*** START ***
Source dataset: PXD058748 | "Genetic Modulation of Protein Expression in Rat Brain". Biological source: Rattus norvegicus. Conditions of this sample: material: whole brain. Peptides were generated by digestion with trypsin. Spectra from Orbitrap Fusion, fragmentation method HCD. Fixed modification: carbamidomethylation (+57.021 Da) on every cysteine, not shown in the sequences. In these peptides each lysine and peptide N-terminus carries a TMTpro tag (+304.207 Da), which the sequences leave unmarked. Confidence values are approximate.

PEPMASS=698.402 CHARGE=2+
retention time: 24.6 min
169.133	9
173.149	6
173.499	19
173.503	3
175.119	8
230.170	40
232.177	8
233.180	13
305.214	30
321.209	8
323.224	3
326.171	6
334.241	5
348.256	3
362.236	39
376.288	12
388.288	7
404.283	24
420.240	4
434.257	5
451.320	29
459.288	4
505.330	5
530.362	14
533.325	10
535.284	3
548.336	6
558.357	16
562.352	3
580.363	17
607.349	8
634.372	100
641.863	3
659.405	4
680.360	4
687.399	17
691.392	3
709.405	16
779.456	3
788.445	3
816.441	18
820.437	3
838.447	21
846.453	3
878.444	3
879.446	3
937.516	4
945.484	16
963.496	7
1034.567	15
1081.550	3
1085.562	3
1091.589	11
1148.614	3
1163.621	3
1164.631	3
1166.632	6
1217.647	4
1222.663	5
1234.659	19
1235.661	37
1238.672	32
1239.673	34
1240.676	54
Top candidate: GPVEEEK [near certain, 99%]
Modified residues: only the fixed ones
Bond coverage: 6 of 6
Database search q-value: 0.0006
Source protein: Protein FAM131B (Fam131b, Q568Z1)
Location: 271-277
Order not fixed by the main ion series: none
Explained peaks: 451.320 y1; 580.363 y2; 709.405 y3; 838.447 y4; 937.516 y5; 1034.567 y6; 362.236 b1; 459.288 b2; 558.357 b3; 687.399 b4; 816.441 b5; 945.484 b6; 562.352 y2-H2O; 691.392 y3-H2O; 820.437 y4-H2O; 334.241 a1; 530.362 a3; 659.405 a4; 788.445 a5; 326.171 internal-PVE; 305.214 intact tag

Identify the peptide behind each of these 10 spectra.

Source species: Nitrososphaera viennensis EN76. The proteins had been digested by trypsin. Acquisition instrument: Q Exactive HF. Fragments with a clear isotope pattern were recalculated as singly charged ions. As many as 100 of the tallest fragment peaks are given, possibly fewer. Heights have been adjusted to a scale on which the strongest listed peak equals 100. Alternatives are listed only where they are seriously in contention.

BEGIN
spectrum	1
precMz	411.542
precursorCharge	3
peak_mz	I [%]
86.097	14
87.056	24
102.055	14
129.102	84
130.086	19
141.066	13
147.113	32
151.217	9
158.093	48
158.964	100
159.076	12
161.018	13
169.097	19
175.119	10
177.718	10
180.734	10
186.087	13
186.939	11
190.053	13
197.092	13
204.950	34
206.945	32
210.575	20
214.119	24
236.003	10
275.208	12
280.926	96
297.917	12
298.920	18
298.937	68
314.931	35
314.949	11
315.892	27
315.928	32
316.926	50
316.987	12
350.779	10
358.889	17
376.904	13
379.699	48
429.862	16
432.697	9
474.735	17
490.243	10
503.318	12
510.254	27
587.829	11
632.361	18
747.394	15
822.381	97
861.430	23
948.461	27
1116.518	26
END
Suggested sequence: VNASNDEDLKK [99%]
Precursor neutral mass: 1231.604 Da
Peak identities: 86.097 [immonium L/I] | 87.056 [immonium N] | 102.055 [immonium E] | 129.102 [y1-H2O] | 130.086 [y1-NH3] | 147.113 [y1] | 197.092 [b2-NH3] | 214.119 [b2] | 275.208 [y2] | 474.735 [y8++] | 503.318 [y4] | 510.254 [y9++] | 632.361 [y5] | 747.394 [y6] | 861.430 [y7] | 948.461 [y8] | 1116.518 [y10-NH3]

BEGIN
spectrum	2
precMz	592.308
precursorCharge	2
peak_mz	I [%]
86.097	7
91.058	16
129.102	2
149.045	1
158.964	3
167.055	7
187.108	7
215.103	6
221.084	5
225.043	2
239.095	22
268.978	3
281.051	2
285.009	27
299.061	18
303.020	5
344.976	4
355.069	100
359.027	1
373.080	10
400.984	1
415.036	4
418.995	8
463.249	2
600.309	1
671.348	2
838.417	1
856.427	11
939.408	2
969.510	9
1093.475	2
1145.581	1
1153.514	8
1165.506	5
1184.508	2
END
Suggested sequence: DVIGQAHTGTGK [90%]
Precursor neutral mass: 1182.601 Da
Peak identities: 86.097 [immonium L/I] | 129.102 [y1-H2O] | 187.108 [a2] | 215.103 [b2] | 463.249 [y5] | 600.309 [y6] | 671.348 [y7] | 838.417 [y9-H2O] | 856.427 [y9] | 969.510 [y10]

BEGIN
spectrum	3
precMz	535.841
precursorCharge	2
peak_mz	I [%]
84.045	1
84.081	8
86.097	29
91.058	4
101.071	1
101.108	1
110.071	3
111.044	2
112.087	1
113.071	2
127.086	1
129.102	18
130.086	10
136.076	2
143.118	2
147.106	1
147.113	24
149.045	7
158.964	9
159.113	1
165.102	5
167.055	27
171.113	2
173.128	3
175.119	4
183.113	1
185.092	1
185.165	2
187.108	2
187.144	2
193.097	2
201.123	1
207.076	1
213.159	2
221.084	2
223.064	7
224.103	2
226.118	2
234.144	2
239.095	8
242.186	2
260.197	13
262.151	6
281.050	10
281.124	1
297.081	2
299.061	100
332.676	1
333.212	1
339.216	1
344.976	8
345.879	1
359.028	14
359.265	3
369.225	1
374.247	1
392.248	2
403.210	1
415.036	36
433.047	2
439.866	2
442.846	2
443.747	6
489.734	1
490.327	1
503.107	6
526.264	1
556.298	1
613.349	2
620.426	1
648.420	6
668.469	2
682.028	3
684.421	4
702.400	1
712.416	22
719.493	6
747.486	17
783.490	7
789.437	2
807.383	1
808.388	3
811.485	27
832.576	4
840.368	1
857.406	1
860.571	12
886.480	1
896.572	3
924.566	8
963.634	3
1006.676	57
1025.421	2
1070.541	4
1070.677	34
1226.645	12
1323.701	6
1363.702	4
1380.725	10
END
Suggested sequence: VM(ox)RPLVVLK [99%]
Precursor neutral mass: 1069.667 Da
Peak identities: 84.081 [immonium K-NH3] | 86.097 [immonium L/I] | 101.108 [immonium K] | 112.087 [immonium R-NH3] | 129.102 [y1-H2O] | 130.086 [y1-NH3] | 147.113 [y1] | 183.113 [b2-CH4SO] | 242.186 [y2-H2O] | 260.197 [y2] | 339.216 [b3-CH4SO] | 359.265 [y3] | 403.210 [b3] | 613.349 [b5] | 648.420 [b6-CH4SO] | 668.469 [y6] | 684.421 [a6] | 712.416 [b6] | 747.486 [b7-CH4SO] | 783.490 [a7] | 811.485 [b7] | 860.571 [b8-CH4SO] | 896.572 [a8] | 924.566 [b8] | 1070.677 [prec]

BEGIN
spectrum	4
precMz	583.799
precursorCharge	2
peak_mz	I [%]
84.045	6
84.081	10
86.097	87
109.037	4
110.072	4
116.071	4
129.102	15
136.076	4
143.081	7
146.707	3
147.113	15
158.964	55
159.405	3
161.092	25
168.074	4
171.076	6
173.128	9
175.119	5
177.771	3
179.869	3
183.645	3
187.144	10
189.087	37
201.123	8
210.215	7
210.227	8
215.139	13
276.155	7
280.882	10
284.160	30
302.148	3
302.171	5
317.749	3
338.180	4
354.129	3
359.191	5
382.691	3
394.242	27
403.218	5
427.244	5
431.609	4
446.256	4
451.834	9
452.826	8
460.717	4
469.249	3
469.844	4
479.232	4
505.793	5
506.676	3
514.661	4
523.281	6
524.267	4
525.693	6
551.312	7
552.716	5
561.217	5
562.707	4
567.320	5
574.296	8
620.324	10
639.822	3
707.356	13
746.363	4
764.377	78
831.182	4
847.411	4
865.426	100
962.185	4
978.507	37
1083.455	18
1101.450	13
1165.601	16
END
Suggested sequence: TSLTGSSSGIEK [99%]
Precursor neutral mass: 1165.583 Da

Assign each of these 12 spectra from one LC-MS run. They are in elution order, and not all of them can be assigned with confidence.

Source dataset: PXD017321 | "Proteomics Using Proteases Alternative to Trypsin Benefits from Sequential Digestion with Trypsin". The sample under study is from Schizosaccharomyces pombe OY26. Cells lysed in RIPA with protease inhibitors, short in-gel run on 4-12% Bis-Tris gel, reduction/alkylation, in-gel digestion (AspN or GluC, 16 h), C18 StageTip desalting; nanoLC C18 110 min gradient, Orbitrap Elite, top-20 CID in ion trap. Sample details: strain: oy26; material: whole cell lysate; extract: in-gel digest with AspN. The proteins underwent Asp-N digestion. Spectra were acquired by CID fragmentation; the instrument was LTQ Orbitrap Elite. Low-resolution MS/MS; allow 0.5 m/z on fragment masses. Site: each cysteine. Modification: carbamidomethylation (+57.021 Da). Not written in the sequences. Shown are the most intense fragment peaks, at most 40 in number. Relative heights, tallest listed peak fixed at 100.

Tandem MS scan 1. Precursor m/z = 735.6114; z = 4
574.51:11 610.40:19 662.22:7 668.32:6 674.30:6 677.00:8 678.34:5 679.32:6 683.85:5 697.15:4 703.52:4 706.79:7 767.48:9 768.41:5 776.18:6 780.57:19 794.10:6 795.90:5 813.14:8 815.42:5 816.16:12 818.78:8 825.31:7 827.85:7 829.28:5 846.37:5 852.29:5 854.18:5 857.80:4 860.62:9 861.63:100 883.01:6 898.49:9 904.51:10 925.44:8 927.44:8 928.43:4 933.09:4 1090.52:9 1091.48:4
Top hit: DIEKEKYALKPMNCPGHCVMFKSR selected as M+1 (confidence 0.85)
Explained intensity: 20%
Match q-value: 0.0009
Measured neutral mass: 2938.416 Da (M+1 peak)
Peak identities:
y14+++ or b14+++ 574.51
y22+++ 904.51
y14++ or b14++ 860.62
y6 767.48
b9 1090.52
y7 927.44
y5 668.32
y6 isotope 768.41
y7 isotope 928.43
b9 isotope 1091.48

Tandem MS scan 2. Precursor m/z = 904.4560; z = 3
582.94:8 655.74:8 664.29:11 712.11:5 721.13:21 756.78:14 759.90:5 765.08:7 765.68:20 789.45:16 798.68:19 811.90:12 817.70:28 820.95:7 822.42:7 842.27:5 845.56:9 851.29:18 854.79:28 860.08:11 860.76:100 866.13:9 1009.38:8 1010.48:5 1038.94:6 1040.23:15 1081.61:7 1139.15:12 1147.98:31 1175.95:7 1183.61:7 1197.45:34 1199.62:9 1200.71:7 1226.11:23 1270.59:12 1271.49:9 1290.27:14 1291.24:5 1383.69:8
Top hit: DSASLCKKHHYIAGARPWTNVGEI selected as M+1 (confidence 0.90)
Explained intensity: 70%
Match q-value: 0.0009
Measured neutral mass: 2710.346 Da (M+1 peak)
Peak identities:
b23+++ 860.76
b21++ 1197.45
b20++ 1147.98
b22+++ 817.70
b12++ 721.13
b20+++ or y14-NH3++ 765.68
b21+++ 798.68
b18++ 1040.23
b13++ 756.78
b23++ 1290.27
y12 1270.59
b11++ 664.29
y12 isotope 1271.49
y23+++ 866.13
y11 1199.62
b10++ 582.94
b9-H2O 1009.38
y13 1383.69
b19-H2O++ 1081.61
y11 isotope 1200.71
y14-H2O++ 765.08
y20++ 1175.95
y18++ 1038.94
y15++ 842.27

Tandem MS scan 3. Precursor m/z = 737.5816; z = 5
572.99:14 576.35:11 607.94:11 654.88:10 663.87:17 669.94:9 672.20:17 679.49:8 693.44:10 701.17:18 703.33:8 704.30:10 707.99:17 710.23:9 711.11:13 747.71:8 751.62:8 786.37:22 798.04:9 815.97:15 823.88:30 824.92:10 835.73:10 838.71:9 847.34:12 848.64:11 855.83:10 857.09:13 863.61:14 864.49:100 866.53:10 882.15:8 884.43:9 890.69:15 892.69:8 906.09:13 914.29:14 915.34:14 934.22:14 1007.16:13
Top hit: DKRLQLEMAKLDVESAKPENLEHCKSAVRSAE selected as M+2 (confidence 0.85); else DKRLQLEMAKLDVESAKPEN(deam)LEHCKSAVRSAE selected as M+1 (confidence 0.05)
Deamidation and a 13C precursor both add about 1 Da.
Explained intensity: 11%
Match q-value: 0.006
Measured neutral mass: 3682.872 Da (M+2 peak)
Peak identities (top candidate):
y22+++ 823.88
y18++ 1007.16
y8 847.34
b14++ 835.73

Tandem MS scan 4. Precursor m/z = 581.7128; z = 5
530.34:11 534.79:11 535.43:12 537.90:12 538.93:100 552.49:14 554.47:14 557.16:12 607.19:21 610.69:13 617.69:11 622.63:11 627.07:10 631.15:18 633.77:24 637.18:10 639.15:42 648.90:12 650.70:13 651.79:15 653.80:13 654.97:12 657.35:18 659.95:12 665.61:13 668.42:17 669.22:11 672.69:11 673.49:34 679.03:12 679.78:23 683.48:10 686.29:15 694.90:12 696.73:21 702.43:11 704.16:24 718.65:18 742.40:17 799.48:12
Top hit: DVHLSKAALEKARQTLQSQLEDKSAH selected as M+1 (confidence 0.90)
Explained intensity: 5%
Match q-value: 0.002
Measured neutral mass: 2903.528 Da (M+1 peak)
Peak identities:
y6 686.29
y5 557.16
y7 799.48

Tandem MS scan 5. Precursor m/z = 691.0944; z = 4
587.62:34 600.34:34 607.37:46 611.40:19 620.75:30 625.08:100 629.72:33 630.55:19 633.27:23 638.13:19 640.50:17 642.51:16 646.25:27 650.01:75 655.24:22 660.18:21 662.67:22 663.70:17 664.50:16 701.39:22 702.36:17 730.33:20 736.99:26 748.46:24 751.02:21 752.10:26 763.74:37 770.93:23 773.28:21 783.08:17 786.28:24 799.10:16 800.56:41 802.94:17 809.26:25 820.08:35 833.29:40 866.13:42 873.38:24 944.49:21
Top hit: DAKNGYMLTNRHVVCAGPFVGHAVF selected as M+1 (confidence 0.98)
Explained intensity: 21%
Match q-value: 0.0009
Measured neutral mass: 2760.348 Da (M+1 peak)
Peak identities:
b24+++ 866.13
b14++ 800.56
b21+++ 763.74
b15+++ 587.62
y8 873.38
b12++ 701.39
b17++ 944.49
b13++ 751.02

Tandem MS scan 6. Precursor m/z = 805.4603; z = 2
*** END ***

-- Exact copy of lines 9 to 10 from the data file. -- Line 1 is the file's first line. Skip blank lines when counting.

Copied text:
230.170	40
232.177	8